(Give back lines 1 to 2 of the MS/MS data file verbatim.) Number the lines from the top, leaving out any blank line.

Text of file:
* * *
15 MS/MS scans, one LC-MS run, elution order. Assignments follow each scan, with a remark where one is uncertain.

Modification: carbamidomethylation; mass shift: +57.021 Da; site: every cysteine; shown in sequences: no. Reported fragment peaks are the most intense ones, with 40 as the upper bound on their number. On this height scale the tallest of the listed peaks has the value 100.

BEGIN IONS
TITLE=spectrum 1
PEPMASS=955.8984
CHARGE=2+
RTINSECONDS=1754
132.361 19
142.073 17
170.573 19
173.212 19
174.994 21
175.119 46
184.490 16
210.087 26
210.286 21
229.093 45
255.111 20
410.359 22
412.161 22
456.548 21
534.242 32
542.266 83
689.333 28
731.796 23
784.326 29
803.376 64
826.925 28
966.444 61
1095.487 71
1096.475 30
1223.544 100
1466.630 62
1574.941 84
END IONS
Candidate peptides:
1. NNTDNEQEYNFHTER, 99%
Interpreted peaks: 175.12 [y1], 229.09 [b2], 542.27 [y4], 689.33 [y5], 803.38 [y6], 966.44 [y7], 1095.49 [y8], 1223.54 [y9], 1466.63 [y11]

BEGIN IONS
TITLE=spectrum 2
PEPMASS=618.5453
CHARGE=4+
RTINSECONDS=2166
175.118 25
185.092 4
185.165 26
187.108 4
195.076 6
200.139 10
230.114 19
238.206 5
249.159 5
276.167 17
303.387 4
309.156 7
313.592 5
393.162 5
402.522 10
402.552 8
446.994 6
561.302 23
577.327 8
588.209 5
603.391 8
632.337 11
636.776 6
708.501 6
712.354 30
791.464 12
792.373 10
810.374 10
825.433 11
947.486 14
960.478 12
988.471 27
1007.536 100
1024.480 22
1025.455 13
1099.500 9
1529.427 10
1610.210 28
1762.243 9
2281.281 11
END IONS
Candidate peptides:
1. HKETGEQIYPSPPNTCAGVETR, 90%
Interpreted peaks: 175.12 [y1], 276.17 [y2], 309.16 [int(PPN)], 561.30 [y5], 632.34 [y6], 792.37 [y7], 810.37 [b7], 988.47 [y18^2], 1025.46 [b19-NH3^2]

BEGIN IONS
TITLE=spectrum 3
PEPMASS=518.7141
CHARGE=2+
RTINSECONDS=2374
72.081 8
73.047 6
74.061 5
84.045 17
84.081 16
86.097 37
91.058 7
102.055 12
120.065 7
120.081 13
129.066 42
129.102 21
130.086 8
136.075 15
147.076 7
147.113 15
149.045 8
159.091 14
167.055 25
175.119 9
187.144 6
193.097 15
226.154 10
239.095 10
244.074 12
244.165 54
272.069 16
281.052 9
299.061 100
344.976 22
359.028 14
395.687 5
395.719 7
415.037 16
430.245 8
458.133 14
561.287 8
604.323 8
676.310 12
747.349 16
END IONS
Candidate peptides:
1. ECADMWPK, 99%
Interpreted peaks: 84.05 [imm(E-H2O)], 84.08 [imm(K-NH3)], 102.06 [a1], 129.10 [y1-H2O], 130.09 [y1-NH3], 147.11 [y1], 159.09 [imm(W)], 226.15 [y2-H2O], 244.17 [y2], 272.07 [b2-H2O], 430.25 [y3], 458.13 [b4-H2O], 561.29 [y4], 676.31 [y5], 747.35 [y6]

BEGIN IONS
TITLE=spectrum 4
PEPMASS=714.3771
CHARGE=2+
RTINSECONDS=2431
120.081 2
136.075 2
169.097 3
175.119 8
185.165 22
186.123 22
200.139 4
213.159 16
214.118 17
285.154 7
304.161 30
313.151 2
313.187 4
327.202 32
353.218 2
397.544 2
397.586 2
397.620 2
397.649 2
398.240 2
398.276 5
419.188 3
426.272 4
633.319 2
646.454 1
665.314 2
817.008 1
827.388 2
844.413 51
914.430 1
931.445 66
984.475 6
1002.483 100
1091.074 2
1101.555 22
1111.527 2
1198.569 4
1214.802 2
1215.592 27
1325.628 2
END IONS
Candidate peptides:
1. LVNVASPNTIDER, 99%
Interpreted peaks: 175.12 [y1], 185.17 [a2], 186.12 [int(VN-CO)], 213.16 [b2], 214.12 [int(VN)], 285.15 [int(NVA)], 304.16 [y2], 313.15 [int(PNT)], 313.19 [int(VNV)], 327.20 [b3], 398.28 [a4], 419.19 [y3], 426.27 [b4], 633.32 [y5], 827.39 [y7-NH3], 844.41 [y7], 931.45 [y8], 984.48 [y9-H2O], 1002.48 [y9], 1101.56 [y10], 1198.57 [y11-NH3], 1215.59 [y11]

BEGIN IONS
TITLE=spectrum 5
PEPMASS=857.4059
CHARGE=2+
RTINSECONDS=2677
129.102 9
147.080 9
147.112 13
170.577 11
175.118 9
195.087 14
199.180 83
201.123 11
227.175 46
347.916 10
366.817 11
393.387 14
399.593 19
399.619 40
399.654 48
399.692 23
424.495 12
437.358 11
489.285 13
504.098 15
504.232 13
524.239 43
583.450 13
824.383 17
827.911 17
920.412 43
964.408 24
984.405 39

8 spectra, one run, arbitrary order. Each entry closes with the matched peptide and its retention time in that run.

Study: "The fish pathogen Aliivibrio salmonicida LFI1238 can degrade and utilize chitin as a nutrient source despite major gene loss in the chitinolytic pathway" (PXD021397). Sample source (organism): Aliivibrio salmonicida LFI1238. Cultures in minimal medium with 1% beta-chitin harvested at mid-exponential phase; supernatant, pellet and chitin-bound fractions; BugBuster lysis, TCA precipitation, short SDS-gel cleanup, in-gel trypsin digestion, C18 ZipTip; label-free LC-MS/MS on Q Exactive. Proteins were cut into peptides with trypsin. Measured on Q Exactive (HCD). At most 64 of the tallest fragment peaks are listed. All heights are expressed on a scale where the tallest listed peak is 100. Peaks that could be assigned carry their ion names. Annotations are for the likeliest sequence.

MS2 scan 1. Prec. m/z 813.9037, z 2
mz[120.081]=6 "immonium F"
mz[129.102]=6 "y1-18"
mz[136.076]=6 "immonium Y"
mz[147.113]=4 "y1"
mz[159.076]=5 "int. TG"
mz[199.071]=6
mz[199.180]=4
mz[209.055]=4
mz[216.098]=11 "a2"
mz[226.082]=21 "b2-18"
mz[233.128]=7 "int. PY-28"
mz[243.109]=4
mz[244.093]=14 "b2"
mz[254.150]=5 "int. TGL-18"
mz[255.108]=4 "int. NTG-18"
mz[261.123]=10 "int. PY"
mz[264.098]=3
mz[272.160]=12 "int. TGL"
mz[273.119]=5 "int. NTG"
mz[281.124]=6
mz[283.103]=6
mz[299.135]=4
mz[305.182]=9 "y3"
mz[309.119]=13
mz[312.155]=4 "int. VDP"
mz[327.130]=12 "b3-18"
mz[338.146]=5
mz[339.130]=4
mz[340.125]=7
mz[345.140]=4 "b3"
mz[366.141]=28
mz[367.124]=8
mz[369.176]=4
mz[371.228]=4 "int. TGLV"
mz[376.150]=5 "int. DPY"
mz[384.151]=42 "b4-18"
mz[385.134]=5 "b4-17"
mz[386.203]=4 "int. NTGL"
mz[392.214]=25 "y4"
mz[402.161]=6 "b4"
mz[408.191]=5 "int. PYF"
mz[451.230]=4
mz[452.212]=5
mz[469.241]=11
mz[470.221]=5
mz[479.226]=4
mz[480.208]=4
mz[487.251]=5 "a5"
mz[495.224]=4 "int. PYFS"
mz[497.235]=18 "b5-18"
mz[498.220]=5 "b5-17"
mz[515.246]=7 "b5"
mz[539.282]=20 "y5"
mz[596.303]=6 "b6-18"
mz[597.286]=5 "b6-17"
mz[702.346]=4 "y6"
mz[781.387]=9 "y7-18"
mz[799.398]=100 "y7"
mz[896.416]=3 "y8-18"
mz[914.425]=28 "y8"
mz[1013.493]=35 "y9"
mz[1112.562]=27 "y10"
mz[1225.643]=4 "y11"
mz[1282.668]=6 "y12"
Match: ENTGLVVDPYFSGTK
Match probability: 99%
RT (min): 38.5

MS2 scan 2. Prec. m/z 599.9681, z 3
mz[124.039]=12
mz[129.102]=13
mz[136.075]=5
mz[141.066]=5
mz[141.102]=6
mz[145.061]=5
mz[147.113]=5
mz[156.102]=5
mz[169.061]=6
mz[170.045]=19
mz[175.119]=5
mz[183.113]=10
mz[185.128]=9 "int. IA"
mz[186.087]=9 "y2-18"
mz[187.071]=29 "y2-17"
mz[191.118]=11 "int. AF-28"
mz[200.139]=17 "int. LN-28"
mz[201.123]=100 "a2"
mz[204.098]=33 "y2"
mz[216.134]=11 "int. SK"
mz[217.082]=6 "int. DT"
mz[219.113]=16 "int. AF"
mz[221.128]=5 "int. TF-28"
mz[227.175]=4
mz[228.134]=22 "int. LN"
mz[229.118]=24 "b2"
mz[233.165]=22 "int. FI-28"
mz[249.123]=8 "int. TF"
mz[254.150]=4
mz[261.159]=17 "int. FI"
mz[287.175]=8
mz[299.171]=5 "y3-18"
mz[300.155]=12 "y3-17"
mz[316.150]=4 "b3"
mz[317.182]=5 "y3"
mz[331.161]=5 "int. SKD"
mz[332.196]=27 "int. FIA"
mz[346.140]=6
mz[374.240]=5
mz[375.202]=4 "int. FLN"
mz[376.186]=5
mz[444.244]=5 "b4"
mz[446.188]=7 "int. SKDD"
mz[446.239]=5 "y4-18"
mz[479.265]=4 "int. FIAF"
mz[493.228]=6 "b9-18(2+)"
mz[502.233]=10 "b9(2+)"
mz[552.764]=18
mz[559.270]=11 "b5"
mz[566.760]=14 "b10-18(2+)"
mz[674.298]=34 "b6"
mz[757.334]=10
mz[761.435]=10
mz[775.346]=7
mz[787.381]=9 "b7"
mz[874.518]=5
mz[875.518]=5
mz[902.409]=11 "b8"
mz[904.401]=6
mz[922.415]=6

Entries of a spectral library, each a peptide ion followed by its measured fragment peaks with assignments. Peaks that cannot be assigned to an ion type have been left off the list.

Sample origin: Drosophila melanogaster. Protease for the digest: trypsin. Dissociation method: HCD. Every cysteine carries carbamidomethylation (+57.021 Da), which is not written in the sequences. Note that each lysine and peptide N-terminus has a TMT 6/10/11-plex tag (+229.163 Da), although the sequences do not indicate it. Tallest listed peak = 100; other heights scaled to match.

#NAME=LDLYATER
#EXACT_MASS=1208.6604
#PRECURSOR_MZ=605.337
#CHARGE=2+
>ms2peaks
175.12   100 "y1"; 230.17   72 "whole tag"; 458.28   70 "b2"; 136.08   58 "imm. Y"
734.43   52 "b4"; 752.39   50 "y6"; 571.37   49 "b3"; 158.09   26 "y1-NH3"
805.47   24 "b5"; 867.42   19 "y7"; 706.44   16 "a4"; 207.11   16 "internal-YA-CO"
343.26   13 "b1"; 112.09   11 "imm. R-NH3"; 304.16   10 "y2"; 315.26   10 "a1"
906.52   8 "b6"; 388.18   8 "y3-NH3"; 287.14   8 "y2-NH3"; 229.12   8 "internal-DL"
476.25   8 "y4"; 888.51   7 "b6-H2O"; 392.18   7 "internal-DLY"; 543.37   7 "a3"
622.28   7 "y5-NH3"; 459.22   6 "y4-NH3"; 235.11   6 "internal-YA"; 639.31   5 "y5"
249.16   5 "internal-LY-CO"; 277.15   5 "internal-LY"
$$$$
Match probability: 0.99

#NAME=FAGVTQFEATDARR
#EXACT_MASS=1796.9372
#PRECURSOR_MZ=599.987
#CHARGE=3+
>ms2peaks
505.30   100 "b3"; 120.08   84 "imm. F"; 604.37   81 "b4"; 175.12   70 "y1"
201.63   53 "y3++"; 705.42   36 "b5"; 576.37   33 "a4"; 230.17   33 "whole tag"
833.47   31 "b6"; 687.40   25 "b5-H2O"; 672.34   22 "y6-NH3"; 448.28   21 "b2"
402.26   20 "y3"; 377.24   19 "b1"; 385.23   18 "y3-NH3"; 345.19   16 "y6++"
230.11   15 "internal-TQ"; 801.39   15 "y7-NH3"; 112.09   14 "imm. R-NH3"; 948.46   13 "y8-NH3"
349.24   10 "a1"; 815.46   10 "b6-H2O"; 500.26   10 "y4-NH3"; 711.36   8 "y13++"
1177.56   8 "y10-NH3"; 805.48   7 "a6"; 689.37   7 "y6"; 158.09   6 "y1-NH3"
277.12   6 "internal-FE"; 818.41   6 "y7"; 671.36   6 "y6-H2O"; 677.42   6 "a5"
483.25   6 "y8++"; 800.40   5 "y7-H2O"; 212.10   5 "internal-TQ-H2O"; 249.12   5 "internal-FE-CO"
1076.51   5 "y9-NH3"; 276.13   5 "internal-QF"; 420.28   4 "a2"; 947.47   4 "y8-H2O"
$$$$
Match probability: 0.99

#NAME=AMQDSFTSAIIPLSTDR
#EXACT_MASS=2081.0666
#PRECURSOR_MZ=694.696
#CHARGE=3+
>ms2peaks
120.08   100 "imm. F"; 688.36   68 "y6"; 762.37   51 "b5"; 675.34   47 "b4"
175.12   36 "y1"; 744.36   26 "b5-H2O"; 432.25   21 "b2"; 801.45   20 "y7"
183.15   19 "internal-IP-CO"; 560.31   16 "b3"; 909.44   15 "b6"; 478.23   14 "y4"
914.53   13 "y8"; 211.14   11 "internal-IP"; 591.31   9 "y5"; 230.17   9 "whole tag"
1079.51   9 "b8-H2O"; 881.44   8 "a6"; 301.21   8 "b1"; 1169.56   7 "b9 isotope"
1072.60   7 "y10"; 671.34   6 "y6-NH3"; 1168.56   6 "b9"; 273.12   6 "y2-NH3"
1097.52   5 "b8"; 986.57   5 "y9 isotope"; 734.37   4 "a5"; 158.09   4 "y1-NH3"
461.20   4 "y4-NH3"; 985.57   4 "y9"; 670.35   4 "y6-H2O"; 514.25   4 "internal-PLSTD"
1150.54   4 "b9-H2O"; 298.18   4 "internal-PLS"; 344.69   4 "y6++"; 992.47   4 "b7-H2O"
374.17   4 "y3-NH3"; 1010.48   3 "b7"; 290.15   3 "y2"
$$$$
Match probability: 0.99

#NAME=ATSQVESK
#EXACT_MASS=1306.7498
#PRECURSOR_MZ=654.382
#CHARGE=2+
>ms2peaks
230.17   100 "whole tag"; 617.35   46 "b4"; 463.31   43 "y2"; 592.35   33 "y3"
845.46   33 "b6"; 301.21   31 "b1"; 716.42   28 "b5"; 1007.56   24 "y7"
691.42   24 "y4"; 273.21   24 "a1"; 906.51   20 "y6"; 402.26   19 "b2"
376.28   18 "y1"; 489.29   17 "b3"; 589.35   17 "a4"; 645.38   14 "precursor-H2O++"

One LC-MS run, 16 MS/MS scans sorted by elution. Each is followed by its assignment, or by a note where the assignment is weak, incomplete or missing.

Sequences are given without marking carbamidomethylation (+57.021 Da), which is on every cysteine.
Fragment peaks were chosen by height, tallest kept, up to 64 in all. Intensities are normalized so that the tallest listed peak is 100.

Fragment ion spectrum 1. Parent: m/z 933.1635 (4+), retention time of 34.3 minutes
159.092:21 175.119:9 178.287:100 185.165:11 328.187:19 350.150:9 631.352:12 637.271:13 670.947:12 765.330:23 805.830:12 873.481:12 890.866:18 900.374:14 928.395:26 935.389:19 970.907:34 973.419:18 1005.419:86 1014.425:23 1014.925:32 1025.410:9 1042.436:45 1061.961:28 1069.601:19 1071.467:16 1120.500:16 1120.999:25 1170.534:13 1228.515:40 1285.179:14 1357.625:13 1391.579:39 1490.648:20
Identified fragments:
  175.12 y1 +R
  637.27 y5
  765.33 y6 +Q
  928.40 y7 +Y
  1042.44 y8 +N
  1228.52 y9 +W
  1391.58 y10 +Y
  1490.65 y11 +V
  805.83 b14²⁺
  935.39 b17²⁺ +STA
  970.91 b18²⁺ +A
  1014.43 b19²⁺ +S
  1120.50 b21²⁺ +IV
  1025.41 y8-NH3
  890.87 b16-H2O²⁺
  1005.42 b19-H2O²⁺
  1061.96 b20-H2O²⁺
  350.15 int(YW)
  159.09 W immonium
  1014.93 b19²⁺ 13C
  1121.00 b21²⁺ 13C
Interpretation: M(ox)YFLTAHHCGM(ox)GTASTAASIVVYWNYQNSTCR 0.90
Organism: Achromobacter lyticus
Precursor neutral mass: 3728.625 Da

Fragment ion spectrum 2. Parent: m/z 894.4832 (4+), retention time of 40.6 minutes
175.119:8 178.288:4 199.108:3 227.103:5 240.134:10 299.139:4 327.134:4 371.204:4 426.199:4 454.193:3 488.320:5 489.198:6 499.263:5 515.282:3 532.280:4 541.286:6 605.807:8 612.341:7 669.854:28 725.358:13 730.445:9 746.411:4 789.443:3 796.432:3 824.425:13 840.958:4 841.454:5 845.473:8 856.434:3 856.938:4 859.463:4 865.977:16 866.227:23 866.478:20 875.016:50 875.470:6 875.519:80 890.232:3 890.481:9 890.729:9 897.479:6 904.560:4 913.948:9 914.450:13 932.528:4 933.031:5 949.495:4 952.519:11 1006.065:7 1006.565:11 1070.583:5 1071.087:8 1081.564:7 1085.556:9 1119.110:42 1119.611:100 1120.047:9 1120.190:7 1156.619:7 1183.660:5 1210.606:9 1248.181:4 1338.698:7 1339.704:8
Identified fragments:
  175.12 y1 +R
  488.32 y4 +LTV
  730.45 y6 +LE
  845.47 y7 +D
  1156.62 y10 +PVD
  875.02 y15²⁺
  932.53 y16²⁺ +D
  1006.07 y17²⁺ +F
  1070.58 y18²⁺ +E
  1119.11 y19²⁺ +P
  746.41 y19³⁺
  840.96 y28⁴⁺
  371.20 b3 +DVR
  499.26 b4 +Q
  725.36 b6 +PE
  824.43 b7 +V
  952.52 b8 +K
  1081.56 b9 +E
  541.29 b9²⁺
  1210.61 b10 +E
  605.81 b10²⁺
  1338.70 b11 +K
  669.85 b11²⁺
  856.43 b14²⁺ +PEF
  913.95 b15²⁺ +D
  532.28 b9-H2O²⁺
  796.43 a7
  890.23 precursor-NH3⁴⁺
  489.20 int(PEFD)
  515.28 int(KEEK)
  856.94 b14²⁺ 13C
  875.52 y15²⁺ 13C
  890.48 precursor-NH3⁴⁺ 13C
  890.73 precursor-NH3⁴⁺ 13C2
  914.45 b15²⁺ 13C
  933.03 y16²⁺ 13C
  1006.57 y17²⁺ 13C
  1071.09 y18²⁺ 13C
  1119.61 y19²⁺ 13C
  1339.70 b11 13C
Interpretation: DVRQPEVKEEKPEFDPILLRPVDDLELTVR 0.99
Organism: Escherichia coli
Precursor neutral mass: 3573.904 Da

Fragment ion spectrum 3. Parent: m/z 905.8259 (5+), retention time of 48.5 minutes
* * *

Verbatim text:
15 MS/MS scans, one LC-MS run, elution order. Assignments follow each scan, with a remark where one is uncertain.

Modification: carbamidomethylation; mass shift: +57.021 Da; site: every cysteine; shown in sequences: no. Reported fragment peaks are the most intense ones, with 40 as the upper bound on their number. On this height scale the tallest of the listed peaks has the value 100.